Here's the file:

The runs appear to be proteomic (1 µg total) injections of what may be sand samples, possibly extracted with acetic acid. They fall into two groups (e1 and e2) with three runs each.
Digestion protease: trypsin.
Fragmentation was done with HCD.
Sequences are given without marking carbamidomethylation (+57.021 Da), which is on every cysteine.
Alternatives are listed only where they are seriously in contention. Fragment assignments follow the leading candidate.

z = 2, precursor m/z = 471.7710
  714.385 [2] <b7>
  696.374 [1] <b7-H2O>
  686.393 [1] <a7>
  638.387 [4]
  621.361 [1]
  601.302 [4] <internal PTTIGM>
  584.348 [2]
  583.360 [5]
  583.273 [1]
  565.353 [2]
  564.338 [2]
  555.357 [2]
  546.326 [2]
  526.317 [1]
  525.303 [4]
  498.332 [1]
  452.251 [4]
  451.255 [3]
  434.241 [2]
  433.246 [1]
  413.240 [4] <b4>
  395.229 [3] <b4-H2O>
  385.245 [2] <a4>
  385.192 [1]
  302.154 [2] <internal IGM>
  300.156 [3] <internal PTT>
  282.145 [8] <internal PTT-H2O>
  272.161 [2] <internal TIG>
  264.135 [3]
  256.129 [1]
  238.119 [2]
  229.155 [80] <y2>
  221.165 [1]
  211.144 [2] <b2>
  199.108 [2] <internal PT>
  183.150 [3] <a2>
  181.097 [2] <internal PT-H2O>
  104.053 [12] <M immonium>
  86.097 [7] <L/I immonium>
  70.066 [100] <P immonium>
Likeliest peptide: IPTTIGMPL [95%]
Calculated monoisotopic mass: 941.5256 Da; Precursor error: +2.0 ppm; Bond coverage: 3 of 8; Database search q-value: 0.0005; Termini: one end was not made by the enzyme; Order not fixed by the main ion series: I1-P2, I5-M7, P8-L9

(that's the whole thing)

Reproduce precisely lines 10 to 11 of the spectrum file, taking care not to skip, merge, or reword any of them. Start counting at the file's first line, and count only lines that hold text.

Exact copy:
  638.387 [4]
  621.361 [1]